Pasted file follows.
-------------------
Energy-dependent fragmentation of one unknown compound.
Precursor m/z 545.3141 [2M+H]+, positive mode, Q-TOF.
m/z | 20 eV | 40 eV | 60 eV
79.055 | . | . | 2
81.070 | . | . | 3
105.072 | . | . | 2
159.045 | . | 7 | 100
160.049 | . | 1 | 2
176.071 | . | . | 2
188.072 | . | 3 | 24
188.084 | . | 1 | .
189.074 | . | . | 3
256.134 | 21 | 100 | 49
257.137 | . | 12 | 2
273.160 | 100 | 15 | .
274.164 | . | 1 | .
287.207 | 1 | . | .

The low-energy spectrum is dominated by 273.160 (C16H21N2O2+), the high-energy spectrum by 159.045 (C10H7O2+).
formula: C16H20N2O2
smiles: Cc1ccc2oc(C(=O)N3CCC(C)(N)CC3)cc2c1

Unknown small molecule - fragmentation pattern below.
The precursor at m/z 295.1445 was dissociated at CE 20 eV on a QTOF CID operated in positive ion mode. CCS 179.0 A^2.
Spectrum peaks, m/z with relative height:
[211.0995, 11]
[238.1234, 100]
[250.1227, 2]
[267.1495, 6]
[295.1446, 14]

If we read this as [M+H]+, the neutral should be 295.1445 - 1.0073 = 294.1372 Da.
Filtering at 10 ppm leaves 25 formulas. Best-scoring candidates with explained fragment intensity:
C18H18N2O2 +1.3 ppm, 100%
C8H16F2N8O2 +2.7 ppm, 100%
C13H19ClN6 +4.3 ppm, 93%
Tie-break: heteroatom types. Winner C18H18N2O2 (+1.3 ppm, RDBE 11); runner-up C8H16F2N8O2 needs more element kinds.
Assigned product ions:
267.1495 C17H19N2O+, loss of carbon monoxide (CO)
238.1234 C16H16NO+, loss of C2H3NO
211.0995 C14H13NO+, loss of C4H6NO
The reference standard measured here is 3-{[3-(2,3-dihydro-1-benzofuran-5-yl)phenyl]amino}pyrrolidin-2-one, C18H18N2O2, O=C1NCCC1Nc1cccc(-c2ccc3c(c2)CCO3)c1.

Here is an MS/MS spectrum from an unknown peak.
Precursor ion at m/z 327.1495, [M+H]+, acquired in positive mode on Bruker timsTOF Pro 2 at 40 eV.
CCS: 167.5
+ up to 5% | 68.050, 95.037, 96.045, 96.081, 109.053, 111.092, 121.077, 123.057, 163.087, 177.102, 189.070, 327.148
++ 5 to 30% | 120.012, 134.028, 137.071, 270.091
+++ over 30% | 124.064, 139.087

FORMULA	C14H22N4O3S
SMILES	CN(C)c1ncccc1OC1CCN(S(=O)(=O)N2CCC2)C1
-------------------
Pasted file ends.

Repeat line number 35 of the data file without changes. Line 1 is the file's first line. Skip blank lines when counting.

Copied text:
Assigned product ions: